The craft and business of writing and self publishing

Overcome Your Writer’s Block: Key Strategies On Pushing Past Your Mental Brick Wall

Writing can be a difficult and trying task even for the most seasoned of writers. At some point or another it’s inevitable that you’ll “hit the wall” and suffer from the dreaded curse of writer’s block. However, there’s no reason that your bout with writer’s block should spell disaster because there are some strategies that can help you push past that wall and allow those creative juices to start flowing freely again. Here’s some things to help get you started.

 

1) Don’t Stress It

The first strategy is not to let writers block stress you out. Yes, your deadline may be quickly approaching, but stressing and panicking about it certainly won’t help. In fact, if you let the stress consume you then you’ll find it even harder to push past this wall and get back to writing. Stress only serves to make the mental brick wall even harder to break through, so try to destress as best you can.

2) Walk Away from the Task

One of the best tips that can be offered for those suffering from writer’s block is to walk away from the task/project. Literally, you need to leave your desk and go do something else. The idea is that you need to get your mind off writing completely. You could go do some chores, grab a bite to eat, call a friend, watch a little TV, anything that allows your mind to take a break from writing. It’s amazing how helpful clearing your head can be. Getting some fresh air and enjoying beautiful scenery is also a great way to rejuvenate the soul and your mind.

 

3) Squeeze in a Workout

Another effective technique is to workout. While you may think this sounds foolish because you shouldn’t be wasting your time on a workout, this couldn’t be further from the truth. Once you start to work out, your mind follows suit and is able to function better and in a more creative way.

As for what kind of workout is best, that’s really up to you. You can take on something very physical like a run or a bike ride, lifting weights, a cardio class, or you can focus more on quieting and calming your body through Yoga or Pilates.

 

4) Change Locations

Sometimes, your writing location can be the problem. Maybe there are distractions or your desk area isn’t very inspiring. Perhaps, your work station is just uncomfortable. Consider other areas in your home where you could write and possibly be more productive. Ideally, you want to pick a spot that is quiet and where there aren’t any other people to distract you. The television blaring in the background isn’t usually a great idea either. For many people, a room with a view is often quite inspiring. If possible, try to set up your desk near a window so you can feel as though you’re part of nature in some small sense. It usually creates a very calming environment.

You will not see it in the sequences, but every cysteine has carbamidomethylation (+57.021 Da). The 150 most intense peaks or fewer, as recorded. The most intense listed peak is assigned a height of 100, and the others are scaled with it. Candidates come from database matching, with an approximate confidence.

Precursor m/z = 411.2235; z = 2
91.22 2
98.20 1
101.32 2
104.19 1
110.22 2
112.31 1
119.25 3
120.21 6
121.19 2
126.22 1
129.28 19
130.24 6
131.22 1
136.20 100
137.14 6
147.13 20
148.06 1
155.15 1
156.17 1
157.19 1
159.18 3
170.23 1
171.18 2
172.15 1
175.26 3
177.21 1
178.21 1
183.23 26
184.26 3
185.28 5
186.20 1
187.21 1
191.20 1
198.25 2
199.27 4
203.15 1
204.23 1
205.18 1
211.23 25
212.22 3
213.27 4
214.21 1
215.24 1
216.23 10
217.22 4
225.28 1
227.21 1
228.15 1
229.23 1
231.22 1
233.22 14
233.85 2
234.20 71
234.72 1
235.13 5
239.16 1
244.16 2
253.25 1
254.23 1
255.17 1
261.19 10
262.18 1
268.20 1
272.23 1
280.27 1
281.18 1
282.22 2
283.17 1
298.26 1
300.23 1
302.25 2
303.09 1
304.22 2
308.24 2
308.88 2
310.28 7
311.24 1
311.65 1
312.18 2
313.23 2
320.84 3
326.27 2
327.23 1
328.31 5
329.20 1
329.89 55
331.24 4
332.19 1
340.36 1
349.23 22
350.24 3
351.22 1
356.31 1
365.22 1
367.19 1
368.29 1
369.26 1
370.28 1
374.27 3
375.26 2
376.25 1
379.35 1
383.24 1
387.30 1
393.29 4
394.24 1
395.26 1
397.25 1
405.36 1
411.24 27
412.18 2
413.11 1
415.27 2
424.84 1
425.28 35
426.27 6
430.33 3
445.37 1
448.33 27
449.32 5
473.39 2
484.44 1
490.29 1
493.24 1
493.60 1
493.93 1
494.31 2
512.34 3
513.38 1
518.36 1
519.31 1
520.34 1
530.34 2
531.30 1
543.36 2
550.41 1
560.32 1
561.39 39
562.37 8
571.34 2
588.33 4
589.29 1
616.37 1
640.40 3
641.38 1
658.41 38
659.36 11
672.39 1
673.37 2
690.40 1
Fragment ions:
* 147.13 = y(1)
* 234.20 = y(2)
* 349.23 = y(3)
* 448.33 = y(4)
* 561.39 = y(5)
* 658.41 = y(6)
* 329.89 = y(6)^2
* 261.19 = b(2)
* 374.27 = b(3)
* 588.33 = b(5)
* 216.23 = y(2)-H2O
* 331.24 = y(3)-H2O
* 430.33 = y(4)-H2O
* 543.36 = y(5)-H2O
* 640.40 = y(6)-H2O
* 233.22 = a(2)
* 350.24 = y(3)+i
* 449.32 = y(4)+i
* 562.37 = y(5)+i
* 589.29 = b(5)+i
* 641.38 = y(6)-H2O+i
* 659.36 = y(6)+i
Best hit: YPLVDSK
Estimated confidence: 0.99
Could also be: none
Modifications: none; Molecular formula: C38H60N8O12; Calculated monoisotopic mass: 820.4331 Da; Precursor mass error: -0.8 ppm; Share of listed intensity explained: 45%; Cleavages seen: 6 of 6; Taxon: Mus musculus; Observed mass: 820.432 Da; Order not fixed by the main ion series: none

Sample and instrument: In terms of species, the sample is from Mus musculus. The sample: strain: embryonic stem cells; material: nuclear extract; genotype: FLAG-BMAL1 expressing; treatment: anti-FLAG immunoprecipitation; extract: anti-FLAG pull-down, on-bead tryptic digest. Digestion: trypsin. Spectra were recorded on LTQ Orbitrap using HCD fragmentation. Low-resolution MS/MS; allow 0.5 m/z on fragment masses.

5) Don’t Procrastinate

We are all guilty of procrastinating at some point. Unfortunately, the problem with procrastinating is that it puts a whole lot of pressure and stress on you at the last minute. Rather than leaving your writing until the very last minute or the end of the day, try to get a little accomplished each day leading up to your deadline.

As far as what time of day to do your writing, most people would agree they tend to be more productive, focused, and creative first thing in the morning. Not only will the words typically flow smoother at this time of day, you’ll also get the task done earlier in the day which allows for a relaxing evening.

6) Create a Flowchart of Ideas

Sometimes, writer’s block is due to the fact that you just don’t know what to write or what direction to take with your story/article. In this case, you will probably find it helpful to create a flowchart of ideas. You can jot down all the points you wish to cover in your story, which will start to give it shape. From there, it’s almost as though you’ll be filling in the blanks, just finding information and additional content to support those key ideas.

 

7) Keep it to One Project at a Time

When it comes to the causes associated with writer’s block, juggling too many projects at once can certainly be a big factor. Rather than tackling a number of stories all at one time, stick to just one and finish it before moving on to the next. It gets rather difficult to keep the facts straight, ideas flowing, and creativity on point for too many topics at one time. This can lead to burnout, stories that don’t seem to flow well, and have too many research or grammatical errors.

 

You Aren’t Alone

While writer’s block can be incredibly frustrating, especially when you have a deadline that you have to meet, it’s important not to be too hard on yourself. Everyone suffers from it at one time or another. So, rather than wallow in the pity and frustration of writer’s block, it’s best to tackle the issue head on and use these techniques that will help you push beyond the wall. Are you ready to get past your writer’s block?

 


Sarah Robinson

Sarah is a passionate writer and advocate for donating stories to the less fortunate. She currently works for BookRazor.com and enjoys reading her favourite novels in her free time. She has a loving and very supportive family and enjoys visiting book signing events whenever she can.

 

 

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